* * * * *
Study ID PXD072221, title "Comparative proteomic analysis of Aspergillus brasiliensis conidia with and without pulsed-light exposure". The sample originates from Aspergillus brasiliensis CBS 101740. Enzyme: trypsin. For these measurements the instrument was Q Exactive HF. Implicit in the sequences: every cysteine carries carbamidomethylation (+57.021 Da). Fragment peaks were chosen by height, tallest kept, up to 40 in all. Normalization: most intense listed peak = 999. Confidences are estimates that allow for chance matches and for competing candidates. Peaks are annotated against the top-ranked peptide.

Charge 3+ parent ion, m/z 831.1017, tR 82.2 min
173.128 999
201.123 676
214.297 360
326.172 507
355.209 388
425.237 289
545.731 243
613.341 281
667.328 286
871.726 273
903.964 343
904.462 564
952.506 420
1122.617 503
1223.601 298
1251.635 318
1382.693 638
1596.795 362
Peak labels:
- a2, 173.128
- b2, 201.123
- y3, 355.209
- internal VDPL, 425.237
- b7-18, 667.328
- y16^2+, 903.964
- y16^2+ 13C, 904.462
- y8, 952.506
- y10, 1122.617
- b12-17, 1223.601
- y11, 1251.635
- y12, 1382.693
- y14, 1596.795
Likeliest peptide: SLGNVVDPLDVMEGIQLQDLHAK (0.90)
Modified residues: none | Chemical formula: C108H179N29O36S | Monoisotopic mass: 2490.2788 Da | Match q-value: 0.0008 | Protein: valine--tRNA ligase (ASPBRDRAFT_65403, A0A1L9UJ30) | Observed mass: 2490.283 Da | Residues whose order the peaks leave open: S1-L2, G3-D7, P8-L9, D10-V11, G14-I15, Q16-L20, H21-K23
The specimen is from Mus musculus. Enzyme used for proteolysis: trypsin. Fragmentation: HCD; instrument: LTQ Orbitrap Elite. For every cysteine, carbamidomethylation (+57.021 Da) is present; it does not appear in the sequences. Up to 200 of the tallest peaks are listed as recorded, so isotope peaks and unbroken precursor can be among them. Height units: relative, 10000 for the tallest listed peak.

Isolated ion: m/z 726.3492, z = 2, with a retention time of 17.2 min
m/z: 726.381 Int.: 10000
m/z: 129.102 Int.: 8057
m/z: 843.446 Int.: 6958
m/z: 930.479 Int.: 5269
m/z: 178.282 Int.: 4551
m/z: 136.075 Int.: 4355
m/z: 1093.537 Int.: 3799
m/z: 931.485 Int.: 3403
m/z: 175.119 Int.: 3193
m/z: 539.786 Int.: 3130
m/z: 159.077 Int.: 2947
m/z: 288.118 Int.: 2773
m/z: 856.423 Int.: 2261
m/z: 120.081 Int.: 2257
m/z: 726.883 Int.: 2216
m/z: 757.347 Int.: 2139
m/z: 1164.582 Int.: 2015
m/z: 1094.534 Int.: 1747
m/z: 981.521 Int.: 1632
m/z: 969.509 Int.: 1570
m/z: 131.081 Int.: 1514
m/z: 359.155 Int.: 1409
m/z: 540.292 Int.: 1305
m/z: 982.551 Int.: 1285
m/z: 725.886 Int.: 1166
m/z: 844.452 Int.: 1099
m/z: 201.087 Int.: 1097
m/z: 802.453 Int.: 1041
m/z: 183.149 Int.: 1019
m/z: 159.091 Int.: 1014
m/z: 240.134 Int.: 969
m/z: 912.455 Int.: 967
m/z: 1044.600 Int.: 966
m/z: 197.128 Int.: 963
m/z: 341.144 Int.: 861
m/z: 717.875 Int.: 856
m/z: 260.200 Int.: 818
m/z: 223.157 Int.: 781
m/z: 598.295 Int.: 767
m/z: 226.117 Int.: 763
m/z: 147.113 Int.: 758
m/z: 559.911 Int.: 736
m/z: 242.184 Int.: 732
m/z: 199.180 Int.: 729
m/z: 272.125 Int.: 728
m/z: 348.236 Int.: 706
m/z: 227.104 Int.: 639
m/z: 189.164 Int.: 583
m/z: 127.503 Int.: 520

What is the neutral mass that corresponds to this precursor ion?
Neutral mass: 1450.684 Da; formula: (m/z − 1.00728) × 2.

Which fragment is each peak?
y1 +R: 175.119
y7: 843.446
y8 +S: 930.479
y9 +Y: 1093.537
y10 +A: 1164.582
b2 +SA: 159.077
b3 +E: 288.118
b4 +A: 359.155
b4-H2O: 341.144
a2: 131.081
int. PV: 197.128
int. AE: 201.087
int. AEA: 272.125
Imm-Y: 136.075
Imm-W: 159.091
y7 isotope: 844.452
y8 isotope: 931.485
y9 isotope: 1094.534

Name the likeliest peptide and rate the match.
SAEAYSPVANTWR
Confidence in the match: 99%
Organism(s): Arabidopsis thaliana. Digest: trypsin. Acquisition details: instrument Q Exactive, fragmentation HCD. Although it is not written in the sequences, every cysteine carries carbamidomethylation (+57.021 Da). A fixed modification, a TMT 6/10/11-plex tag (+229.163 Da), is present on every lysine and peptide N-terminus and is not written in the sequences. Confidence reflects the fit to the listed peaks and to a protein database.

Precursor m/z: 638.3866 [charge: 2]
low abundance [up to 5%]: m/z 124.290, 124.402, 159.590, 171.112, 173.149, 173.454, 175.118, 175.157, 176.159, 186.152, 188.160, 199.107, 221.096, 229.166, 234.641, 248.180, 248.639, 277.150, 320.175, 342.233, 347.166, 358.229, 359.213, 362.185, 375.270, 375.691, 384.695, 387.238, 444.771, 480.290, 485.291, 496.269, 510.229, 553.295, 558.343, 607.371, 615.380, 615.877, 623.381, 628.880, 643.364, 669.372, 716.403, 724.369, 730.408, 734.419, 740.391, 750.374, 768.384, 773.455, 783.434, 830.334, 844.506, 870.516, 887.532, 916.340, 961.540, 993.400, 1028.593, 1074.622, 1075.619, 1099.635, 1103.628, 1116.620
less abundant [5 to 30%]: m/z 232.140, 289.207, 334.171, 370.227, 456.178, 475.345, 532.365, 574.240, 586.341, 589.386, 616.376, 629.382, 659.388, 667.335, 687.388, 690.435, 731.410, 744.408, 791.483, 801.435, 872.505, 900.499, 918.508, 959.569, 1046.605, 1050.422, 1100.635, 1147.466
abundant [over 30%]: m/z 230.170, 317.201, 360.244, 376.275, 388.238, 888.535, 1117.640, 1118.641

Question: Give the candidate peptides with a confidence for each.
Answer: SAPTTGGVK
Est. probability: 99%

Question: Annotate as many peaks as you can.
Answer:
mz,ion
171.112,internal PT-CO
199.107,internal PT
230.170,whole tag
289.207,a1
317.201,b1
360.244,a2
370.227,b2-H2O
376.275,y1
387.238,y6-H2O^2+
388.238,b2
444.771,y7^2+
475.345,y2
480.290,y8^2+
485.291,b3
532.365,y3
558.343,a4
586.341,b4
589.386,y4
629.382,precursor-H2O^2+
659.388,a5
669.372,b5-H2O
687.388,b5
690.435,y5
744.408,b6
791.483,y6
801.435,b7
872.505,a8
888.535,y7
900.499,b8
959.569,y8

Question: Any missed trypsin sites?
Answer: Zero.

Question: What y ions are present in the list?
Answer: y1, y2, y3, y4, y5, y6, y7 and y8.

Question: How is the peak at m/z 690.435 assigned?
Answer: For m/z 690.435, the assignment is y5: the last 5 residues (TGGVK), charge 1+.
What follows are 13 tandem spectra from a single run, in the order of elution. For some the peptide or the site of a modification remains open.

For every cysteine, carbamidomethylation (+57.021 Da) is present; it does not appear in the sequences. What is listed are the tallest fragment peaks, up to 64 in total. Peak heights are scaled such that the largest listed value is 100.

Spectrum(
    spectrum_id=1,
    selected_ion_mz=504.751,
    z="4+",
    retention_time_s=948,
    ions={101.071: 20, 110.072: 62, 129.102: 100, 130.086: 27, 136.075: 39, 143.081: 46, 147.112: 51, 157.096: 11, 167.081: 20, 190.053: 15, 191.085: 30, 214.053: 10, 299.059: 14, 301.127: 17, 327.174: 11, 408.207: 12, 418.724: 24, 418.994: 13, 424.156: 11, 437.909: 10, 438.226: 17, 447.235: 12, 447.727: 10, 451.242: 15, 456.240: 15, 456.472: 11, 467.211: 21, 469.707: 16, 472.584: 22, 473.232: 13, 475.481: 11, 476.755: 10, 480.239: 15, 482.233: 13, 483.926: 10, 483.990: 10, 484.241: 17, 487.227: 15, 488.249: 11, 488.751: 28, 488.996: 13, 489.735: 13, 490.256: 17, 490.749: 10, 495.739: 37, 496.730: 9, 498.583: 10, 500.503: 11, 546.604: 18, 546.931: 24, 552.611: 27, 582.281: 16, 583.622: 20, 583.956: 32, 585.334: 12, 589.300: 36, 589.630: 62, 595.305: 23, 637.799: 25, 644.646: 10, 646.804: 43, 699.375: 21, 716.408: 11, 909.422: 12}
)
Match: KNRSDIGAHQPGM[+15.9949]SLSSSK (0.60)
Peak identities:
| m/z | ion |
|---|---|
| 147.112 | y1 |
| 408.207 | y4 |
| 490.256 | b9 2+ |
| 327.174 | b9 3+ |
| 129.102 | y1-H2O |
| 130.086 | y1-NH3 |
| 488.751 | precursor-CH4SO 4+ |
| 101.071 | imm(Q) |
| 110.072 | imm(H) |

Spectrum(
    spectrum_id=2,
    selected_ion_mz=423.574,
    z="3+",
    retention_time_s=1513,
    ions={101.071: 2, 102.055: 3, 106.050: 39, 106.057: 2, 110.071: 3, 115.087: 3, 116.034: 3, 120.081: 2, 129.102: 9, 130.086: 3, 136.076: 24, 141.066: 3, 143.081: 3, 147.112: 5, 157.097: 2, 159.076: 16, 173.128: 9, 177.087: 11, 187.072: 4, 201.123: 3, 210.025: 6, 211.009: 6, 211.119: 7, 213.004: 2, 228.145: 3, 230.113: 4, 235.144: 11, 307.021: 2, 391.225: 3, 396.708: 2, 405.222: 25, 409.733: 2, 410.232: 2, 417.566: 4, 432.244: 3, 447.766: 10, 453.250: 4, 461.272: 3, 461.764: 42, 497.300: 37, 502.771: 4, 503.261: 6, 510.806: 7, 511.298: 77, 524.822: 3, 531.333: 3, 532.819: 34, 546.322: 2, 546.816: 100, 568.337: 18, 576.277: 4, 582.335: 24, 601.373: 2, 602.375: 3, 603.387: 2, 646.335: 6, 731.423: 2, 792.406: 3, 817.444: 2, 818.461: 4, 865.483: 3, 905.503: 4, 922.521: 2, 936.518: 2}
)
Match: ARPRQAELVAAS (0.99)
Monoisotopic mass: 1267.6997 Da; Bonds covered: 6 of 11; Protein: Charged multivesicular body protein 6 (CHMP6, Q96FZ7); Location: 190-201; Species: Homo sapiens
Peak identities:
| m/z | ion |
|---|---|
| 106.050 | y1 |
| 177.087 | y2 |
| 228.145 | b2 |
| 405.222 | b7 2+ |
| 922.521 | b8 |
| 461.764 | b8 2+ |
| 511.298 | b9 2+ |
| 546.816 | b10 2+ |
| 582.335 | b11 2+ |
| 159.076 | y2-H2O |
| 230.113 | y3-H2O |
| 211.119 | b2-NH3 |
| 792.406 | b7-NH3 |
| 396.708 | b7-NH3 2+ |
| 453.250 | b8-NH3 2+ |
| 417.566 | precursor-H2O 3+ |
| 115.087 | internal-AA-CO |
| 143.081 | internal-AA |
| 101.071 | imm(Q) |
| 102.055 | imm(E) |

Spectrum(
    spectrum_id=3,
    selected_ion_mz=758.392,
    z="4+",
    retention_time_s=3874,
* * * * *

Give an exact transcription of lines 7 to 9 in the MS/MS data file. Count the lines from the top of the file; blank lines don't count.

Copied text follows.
355.209 388
425.237 289
545.731 243